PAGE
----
Sun Pharma receives FDA import alert, stock tanks
Mar 13 2014 , Mumbai
The stock plunged 6.35 per cent to Rs 565.60 before closing at Rs 573.60 apiece, down 5.03 per cent from the previous close. Industry experts, however, maintained that the FDA alert won’t impact revenues hugely.
“This import alert was issued by the US FDA as a followup to the last inspection of the facility during which some non-compliance of current good manufacturing practice (cGMP) regulations were identified,” the company informed the stock exchanges earlier in the day.
India’s No. 2 drugmaker in terms of revenue said it remained fully committed to compliance and had already initiated several corrective steps to address the observations made by FDA.
This is the latest blow to India’s $14 billion generic drug manufacturing industry, which has received 48 import alerts from the US FDA over the last three years, triggering concerns about the quality of drugs manufactured and supplied to its biggest market, the United States.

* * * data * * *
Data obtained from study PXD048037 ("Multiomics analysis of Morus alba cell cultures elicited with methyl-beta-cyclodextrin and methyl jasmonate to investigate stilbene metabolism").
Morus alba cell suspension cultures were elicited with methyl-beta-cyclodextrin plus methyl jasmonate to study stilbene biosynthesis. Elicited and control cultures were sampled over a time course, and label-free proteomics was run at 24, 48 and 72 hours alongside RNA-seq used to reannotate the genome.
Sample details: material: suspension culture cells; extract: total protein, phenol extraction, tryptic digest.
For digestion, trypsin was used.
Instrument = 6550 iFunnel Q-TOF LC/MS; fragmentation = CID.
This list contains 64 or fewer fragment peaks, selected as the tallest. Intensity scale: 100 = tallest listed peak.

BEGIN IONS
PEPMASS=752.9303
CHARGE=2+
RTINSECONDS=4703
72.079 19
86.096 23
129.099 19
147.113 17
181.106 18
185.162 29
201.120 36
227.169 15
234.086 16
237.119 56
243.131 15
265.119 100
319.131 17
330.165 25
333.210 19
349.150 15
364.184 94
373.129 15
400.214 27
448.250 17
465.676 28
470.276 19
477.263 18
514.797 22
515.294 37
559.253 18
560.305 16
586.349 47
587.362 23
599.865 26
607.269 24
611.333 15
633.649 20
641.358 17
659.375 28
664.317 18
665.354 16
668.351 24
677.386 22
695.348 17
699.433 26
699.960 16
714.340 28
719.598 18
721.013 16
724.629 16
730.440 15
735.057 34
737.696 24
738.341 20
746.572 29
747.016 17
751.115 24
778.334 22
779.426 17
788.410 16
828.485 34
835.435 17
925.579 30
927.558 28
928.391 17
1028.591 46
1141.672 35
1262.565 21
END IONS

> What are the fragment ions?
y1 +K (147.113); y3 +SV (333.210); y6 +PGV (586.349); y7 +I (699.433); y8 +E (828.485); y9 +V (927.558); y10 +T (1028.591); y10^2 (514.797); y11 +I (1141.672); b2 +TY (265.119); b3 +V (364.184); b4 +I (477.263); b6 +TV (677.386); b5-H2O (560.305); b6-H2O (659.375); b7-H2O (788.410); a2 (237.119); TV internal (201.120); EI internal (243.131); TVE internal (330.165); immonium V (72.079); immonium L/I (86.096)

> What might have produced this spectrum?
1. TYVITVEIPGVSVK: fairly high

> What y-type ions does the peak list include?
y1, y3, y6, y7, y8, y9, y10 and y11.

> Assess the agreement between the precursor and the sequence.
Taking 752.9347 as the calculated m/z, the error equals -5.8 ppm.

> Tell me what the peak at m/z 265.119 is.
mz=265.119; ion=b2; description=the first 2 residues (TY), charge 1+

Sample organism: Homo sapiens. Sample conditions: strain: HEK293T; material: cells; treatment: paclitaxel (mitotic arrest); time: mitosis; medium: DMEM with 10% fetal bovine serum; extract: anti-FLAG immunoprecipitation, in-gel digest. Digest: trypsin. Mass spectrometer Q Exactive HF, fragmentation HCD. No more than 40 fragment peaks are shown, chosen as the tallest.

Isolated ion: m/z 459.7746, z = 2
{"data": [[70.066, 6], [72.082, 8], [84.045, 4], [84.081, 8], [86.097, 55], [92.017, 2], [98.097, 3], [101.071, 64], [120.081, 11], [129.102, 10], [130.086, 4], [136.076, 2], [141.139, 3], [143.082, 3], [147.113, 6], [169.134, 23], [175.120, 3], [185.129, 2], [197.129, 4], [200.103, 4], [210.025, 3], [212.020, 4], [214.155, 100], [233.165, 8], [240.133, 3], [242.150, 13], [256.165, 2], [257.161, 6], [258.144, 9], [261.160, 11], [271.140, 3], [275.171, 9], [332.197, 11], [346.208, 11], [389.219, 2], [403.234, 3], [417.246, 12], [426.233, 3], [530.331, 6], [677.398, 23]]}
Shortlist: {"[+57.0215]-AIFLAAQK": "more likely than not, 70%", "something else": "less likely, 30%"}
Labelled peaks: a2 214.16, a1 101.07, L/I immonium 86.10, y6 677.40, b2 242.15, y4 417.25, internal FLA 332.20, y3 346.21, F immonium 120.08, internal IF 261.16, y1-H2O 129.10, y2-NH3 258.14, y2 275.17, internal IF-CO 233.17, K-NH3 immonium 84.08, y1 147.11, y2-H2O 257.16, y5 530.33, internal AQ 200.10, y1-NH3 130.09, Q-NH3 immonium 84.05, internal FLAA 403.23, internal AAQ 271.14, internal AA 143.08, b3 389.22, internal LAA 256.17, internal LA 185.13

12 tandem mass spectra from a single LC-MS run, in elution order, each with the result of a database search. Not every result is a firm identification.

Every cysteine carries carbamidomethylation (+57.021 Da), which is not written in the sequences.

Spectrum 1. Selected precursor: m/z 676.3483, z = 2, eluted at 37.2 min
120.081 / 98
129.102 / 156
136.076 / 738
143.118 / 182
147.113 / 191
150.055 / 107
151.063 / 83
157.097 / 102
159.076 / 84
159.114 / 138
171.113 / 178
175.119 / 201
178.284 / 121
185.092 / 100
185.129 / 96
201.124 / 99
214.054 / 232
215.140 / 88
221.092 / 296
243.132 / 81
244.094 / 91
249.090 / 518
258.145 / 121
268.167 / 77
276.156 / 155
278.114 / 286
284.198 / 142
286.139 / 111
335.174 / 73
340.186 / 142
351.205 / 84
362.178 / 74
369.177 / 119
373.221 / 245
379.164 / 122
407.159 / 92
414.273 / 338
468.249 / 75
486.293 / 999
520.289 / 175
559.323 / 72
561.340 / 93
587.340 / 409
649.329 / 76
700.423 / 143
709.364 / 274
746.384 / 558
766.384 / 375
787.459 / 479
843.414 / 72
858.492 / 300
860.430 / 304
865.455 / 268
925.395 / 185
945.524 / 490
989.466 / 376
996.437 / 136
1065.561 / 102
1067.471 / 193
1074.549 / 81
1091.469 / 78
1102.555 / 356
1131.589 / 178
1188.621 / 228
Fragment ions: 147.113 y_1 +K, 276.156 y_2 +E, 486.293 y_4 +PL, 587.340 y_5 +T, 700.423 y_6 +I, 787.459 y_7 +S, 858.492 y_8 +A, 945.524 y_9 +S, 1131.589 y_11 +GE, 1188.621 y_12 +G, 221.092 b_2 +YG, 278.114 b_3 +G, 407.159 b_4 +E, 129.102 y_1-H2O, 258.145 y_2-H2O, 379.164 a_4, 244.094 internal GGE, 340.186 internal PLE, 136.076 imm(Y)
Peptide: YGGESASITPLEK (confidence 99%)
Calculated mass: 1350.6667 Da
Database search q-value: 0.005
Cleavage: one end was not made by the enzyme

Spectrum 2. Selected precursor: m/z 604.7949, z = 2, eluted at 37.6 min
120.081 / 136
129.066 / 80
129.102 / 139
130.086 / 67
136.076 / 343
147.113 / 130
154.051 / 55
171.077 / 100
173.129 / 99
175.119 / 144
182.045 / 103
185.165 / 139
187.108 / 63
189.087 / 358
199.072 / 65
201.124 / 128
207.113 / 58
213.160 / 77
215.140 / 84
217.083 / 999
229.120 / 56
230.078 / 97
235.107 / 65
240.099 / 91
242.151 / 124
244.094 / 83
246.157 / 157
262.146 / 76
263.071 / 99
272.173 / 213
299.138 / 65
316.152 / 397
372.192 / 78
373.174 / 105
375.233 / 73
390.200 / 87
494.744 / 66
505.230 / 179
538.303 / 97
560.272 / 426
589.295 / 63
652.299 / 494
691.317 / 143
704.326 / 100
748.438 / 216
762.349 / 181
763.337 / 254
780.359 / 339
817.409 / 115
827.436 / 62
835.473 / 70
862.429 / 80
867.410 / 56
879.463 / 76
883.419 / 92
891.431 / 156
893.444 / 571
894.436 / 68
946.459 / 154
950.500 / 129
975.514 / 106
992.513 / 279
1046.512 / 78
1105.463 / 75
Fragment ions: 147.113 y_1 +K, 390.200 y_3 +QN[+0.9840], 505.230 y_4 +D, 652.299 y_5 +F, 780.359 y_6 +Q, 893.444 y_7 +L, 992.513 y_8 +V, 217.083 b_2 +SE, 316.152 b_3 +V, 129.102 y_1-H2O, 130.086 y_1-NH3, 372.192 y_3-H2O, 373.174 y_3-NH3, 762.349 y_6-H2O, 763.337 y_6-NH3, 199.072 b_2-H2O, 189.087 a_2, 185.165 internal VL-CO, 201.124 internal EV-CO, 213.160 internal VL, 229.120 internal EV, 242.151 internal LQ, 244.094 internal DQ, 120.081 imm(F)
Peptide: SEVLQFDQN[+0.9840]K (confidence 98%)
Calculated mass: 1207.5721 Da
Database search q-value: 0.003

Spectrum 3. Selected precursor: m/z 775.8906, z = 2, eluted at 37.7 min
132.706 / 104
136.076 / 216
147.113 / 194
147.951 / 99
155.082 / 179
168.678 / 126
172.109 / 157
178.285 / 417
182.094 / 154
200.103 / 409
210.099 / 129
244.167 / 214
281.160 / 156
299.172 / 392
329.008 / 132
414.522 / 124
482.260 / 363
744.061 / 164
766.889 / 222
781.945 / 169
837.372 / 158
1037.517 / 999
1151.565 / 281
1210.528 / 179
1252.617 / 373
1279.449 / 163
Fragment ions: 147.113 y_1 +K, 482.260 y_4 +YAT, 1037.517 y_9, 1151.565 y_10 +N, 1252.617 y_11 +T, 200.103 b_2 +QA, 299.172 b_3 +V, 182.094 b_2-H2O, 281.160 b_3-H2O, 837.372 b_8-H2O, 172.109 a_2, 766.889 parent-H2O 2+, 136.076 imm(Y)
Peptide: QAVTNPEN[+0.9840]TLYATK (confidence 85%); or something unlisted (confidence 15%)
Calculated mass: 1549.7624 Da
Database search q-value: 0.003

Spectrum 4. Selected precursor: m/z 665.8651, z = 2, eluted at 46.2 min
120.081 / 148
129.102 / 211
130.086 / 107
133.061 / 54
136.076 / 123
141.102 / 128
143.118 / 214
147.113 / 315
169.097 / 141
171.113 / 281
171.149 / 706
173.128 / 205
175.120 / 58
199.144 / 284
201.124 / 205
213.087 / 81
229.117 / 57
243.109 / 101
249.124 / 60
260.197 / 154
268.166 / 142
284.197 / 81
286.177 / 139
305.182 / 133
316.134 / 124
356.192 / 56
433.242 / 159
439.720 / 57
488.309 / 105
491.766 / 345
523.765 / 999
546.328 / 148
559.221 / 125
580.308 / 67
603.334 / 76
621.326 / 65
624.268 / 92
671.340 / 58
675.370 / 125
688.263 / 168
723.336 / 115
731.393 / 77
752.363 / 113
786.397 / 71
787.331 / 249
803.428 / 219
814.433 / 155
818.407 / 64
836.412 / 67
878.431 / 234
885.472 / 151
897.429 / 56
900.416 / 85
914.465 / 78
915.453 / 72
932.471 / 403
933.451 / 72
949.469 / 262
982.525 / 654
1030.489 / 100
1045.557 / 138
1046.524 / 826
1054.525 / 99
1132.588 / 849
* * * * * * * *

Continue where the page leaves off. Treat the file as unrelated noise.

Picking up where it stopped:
India is the second largest drug exporter to the US behind Canada, with about 40 per cent share in the generic and over-the-counter drugs market.
Sarabjit Kour Nangra, vice-president of research, pharma at Angel Broking, said, “Sun Pharmaceutical manufactures API and formulations at its Karkhadi unit. The news will not have any major impact financially, as the plant’s contribution to the overall sales is not significant.”
The company has a well-diversified manufacturing infrastructure to cater to the US market, which contributed 54 per cent of total sales last financial year. As of March 2013, the company had 12 US FDA-approved facilities, with around six in the US, three in India and one each in Canada, Israel and Hungry.
The shares of the company fell earlier this week after it recalled a generic diabetes medication from the US market. The company’s Detroit-based Caraco Pharmaceutical Laboratories recalled 2,528 bottles of Metformin HCl, a drug
meant to treat Type 2
diabetes, after a customer complained of finding Gabapentin tablets, an epilepsy drug, in the bottle, the Wall Street Journal reported.
Another pharma analyst with a Mumbai-based stockbroking firm said the financial impact of the FDA alert would be negligible, as the Karkhadi plant accounts for less than one per cent of the company’s total sales. “The revenue hit does not look to be substantial,” the analyst said.